The Takeaways:

  • Republican candidates raised more than $227 million in 2015, less than the GOP field raised in 2011.
  • The year-end reports include the first disclosure of big money from Donald Trump and reveal the precarious state of Jeb Bush's White House bid.
  • Some wealthy conservative donors, including Las Vegas billionaire Sheldon Adelson, haven't put their money behind any GOP candidate yet. Big donors on the Democratic side are behind Hillary Clinton.

For the first time in decades, a freely elected parliament took its seats in Myanmar on Monday, with the party of Nobel Peace Prize winner Aung San Suu Kyi preparing to run the country. The change comes after years of strife — and a weekend of celebration.

The Iowa caucuses are known for hoisting the little-known hopeful to glory. But for each skyrocket that actually launched here, many more have fizzled on the pad.

The slick talkers auditioning for media gigs.

The household name whose prominence fails to translate.

The ambitious up-and-comer seeking name recognition for the future.

The nonpolitician who strikes a nerve the year before the election year.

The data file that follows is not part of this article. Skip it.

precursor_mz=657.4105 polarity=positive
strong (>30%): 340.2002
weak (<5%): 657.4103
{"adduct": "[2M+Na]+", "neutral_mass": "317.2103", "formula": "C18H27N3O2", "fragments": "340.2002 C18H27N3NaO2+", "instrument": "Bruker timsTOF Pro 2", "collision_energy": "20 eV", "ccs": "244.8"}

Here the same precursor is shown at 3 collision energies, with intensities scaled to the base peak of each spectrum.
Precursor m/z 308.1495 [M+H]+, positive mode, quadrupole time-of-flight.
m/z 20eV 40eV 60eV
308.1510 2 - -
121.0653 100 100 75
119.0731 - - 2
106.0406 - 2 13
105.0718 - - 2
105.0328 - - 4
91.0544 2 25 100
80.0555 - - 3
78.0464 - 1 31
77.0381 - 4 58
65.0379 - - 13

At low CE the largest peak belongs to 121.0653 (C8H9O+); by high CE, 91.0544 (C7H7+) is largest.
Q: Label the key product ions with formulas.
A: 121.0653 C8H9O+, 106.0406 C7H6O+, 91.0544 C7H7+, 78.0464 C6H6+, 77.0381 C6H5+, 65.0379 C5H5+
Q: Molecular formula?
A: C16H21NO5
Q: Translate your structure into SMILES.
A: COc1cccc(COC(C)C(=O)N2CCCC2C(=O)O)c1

After Iowa, the bell tolls for these.

For every Obama ...

Finally, after more than 10 months of campaigning from more than a dozen presidential candidates, voters get to weigh in. Iowa Republicans and Democrats will caucus Monday night, and the results could at long last provide some clarity to the Republican and Democratic nominating contests — or not.

Here are five things we're watching:

Donald Trump has not only caused deep divisions in the GOP establishment, but he's also exposed a stark divide within the evangelical community.

Monday's Iowa caucuses are being billed, as they are every election season, as "a fight for the soul of the Party," both Democratic and Republican.

Yes, it's a worn-out cliché, but especially on the Republican side this year, it's a real battle.

Texas Sen. Ted Cruz is known for being one of the most disliked men in Washington. As he tries to win over voters, his wife Heidi Cruz is trying to vouch for his character and show people that he has a softer side.